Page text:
Talking to Kids About Disasters
As a parent, you want to help your kids understand the world they live in. And explaining disasters, tragic events and scary news is one of the toughest things to do. If you find it hard to process horrific events yourself, you may be wondering what your kids may be feeling and how to explain it to them. Here are a few pointers.
First off, remember that your kids learn to react by watching your reactions. Take care of your own needs, so that you can be more available to tend to your kids' needs.
While it's tempting to stay glued to the TV while events are unfolding, kids don't need to be bombarded with the gory details and horrific photos. At the same time, don't stick your head in the sand; chances are your kids are being exposed to the news elsewhere, and they should feel comfortable talking about it at home.
Even if your kid is too young to understand everything he's seeing and hearing, he still picks up on your concerns. So talk to him using words he understands. Answer questions calmly, but without going into a lot of detail. Don't overload them with information beyond their emotional level and ability to process.
If they are watching TV or are old enough to read the news, letting them discuss the matters helps them process the information and gives you a better understanding of their perspective.
Kids can't always identify their stressors or relate their behavior to a particular stressor. Be aware of any significant change in behavior
or personality, increase in physical complaints (headaches, stomachaches, etc.), nervous habits, crying, nightmares
, excessive clinging, etc.
If your kid does seem like he's acting out, don't chastise him for it. Recognize it as possible signs of stress. Some kids may display regressive behaviors
such as thumb-sucking
, temper tantrums
. Academic performance may suffer; withdrawal from social activities may be noted. Provide reassurance and unconditional love.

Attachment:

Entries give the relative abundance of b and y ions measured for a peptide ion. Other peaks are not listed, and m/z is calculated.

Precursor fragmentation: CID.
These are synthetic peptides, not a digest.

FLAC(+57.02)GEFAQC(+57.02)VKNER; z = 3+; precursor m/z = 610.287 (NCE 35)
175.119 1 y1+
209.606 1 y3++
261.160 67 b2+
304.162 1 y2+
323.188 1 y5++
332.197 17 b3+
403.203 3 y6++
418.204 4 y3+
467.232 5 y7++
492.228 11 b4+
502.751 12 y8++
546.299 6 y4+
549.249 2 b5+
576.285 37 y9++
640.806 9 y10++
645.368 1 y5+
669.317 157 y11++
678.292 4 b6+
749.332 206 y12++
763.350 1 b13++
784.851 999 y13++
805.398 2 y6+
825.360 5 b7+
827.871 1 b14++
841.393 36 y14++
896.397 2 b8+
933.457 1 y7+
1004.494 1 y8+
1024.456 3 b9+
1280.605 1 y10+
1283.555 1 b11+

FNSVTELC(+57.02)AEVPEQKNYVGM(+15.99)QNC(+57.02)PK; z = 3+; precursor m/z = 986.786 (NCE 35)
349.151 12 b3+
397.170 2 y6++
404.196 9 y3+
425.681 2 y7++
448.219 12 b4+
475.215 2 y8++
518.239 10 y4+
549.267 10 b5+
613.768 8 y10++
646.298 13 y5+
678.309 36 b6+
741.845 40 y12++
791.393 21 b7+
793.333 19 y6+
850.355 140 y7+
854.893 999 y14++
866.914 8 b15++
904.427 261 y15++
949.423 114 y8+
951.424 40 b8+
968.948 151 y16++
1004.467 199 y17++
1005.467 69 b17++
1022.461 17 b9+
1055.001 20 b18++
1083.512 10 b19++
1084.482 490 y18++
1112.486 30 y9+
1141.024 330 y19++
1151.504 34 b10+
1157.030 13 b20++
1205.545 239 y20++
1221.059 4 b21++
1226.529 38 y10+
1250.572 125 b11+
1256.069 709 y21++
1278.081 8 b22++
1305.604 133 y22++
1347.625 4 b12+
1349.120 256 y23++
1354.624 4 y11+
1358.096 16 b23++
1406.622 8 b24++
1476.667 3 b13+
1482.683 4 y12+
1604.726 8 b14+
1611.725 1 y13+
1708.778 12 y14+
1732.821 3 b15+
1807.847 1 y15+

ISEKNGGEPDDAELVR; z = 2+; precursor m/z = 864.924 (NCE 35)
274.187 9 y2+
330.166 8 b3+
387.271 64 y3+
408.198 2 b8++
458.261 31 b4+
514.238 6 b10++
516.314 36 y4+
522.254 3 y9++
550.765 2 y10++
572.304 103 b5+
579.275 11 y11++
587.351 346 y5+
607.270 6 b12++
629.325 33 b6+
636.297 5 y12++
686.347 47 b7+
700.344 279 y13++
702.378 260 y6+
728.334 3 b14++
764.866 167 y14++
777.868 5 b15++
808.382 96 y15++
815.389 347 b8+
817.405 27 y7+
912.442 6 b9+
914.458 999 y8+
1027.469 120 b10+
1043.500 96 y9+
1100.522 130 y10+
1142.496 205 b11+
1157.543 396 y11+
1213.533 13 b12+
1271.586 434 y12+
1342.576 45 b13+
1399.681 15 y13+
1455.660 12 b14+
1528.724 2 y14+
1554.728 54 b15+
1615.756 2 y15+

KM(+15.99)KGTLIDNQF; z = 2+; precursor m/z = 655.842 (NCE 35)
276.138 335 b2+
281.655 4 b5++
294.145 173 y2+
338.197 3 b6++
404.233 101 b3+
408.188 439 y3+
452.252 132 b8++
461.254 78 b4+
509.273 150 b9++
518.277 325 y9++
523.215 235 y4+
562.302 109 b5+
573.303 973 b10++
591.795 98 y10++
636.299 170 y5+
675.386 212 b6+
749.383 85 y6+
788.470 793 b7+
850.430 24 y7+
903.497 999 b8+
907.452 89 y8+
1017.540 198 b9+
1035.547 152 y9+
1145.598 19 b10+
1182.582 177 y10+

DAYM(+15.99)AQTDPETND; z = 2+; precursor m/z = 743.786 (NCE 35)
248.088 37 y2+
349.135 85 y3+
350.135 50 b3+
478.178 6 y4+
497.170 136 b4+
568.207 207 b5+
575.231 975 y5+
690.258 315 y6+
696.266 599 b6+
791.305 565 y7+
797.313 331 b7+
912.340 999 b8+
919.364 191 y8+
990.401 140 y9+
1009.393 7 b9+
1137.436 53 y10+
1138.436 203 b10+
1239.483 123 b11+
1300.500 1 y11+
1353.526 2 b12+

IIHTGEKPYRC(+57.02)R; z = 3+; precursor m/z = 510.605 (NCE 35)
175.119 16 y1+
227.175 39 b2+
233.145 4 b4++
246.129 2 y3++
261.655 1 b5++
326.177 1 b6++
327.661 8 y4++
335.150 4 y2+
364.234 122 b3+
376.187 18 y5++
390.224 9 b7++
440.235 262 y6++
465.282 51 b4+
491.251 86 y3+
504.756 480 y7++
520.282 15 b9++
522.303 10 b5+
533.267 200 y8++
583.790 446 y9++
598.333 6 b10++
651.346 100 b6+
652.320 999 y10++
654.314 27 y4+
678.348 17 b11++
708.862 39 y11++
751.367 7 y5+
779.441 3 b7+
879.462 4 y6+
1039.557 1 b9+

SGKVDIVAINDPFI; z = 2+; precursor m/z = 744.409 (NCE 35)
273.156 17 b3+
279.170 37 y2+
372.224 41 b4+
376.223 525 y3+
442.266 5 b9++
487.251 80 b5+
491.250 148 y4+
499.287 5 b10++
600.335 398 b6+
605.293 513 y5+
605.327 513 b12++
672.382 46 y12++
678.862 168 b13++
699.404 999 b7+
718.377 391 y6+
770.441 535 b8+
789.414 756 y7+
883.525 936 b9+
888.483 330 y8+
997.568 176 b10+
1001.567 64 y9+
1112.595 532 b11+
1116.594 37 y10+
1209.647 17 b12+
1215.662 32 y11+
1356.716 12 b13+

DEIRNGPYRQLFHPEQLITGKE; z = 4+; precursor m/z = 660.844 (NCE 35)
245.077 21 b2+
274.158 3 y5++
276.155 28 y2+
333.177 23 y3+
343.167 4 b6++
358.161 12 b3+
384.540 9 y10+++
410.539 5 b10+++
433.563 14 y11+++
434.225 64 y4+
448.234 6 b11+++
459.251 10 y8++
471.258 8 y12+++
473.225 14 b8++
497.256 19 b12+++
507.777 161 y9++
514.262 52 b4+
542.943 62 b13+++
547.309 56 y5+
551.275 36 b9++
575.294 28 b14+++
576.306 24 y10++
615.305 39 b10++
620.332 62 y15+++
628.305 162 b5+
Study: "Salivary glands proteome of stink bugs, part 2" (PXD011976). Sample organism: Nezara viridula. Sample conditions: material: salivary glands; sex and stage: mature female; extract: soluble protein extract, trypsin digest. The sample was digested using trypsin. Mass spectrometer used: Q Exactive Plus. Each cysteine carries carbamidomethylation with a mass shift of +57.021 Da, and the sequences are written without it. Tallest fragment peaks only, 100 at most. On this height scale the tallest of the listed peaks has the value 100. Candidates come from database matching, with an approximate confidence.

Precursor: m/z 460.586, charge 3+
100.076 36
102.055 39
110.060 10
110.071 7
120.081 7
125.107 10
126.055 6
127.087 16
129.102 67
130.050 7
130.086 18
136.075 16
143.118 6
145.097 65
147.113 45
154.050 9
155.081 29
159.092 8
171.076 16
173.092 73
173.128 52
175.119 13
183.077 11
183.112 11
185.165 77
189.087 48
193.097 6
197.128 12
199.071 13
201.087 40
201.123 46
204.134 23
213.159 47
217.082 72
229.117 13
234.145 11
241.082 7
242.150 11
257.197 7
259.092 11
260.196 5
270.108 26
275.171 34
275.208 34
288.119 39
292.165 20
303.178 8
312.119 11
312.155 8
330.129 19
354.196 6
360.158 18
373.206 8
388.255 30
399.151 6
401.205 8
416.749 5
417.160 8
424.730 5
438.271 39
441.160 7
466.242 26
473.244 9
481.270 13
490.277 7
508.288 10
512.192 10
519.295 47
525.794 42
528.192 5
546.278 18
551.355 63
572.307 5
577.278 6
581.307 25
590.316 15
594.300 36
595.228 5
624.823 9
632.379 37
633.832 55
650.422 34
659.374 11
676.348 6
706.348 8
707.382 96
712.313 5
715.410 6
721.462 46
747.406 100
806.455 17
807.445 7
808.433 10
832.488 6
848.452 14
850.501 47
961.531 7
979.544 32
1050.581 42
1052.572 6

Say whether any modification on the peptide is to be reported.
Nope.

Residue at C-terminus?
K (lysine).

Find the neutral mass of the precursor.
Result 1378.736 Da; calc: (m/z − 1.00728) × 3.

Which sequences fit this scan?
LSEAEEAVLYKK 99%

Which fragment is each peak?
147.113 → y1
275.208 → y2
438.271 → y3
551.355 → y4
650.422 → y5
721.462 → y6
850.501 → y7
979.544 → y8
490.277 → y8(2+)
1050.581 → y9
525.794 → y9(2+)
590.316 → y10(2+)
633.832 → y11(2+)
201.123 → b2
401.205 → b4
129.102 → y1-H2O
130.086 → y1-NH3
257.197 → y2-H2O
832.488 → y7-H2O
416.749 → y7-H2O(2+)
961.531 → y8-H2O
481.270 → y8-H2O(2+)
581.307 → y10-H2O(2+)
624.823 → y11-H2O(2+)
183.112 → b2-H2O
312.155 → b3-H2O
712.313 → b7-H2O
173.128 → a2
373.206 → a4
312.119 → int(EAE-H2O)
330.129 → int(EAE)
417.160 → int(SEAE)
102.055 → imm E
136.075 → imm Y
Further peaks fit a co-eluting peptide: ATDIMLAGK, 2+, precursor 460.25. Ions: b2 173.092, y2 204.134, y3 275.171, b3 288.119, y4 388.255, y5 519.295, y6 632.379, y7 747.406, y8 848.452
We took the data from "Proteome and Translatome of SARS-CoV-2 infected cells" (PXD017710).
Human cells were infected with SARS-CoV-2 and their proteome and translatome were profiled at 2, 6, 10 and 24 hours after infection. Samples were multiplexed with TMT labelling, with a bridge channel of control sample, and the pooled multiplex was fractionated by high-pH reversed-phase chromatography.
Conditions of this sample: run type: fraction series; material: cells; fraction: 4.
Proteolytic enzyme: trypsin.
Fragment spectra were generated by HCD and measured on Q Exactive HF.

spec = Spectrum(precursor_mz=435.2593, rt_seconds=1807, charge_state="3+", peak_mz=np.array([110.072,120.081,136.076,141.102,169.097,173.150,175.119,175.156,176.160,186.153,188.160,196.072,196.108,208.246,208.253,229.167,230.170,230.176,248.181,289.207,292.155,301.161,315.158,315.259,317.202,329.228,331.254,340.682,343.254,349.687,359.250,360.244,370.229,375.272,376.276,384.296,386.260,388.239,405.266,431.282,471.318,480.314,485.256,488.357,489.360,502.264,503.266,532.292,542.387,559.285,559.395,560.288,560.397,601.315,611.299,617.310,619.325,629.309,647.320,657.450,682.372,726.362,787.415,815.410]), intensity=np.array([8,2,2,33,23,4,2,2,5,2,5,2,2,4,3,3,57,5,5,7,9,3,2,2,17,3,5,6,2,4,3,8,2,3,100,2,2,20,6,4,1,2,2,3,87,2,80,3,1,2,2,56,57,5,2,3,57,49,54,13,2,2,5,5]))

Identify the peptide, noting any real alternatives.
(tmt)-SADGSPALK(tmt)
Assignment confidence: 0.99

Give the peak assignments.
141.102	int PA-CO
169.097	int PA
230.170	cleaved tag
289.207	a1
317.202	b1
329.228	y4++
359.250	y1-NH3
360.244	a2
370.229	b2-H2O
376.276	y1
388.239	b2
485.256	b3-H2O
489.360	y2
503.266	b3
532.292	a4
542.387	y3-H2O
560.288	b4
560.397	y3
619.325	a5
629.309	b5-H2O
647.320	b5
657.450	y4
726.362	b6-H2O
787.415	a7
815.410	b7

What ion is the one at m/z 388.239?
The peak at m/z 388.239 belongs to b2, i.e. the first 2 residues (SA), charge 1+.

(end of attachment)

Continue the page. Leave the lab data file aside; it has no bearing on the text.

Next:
Use visual aids (e.g. a globe or a map) to convey the distance between your kids and the disaster. If there are family members away from home, be sure that their locations are noted, as well.
is one of the most important channels kids have for dealing with stress
and mastering their fears
and anxieties. Taking the role of an aggressor increases kids' feelings of control over their world. Younger kids may also find it easier to express their feelings through drawings.
Allow them to be more dependent on you during this time of stress. Kids need comfort and reassurance even more when stressed.
Taking action can alleviate feelings of helplessness and anger. Participation can range from praying, sending care packages, or donating money, clothes and toiletries to the Red Cross. Find out what your local religious institution or community is doing to help with the recovery and get involved.
If you see your kids becoming overly anxious, or behaviorally affected, and are at a loss as to how to deal with these issues, call your pediatrician or seek the services of a child psychologist. Dr. Vicki Panaccione
is available to answer your personal questions regarding these matters. Contact her through ParentsConnect or betterparentinginstitute
.If you're looking for ways to help the victims of the earthquake in Haiti, we've compiled a list of organizations to which you can contribute.